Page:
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Lin's story read more like a movie plot-line--unheralded star who comes to the big-time and shines--than it did real life, and the accolades and praise that seemed to flow in for the point guard endlessly suggested that he would be a real star in the future.
He would then make a highly talked about move from the Knicks to the Houston Rockets over the off-season--partnering up with former Oklahoma City Thunder star and reigning Sixth Man of the Year James Harden to form one of the most potentially dynamic backcourts in the league.
The two were natural point-scorers who had the ability to turn any given game completely upside down, and it made for one of the most fascinating storylines heading into the 2013 season. Would Lin be able to reproduce his New York form?
Would he be more dangerous than before or would he simply flop?
It started out appearing like the latter of those, with Lin inconsistent in his scoring and points distribution throughout November. His 14 games there had yielded just 10.2 points per game on 0.373 percent shooting from the field despite chalking up 34.4 minutes per game.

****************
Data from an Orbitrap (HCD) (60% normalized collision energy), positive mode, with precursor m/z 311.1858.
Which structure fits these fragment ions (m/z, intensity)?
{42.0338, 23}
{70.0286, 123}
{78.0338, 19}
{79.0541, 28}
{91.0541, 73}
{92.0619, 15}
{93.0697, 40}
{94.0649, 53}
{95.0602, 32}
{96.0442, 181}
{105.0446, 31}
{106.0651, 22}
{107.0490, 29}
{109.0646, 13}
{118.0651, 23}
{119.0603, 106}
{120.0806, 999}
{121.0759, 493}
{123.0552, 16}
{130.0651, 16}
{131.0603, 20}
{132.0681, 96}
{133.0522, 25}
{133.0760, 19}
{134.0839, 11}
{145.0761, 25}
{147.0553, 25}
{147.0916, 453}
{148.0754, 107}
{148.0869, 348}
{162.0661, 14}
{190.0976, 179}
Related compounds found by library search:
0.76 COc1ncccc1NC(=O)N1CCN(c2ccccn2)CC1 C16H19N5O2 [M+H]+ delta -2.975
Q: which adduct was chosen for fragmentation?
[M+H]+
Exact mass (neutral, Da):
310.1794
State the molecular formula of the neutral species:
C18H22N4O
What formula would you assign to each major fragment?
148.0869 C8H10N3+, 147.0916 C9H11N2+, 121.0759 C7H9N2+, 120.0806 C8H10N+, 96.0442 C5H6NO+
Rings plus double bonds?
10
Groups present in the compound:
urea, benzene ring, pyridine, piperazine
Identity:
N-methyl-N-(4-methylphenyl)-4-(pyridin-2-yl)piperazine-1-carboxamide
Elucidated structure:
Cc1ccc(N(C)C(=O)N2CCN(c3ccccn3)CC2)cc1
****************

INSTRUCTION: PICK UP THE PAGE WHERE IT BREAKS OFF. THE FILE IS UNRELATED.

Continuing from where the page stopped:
Yet as the season wore on, two key trends started to emerge for Lin.
The first was that his minutes dropped (and dropped significantly) but the second was that his points per game continued to rise. Despite seeing less and less playing time--especially in the fourth quarter--Lin has come to grow into his role and understand his position in the team more.
He's making shots when he's on the court and commanding the ball when the Rockets are looking to score rather than just sitting back and waiting to try and win the game on their final possession. Harden will obviously be the go-to scorer on their team, but Lin's adjustment to his new role has been pertinent to the Rockets' success this season.
Source: Bleacher Report | DAN TALINTYRE